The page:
That said, the University of Michigan has been studying leadership practicesfor 15 years to determine which ones directly correspond to bottom-line returns.The university’s research has been continuously updated and involves severalthousand companies on three continents. David Brewer, a principal with TheLeadership Consulting Group in San Francisco, uses the university’s data inhis leadership consulting practice. He says that over the years, four leadershippractices have clearly been shown to correspond to financial returns:
The leaders make the company’s mission clear and compelling to everyone involved, including the executive team, customers, suppliers, stockholders, andthe board. "Effective leaders engage all stakeholders to see the mission inclear and compelling terms," he says.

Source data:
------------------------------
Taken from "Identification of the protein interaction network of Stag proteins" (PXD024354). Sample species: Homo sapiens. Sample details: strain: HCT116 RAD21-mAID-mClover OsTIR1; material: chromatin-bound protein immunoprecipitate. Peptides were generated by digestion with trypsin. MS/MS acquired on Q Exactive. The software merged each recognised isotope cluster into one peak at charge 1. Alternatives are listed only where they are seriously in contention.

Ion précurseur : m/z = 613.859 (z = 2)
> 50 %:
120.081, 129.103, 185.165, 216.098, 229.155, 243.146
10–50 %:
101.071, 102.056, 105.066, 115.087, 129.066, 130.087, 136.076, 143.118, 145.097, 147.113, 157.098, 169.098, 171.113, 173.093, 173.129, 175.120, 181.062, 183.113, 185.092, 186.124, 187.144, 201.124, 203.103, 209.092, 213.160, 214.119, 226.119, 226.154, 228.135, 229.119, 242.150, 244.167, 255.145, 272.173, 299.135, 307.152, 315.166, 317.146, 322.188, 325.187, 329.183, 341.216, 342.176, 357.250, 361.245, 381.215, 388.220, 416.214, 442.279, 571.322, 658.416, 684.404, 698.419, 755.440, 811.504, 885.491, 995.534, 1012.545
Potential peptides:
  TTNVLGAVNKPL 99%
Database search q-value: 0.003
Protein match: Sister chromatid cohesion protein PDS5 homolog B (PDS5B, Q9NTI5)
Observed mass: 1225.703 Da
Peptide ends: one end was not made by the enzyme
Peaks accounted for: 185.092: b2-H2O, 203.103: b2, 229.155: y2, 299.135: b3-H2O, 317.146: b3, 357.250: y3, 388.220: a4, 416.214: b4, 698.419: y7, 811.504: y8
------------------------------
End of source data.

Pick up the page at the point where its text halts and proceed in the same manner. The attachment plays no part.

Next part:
The leaders are not only close to the market, but also responsive to itsneeds. Leaders who excel, Brewer says, are constantly attuned to market data,customer input, and so on, and have an internal capacity to act on thatinformation and modify strategy accordingly.
The leaders are team-oriented. "Successful leaders cultivate talent inothers and give credit where credit is due," he says.
The leaders are consistent in their execution. The research shows thatgood leaders know they have to build an infrastructure in which everyone’sefforts are coordinated and integrated so that work is performed consistentlyover time.
Brewer says that effective leaders communicate the mission, adapt to themarket, and involve people at all levels. "True leaders modify their own needfor achievement in order to make others high achievers."
Workforce, December 2002, p. 31 -- Subscribe Now!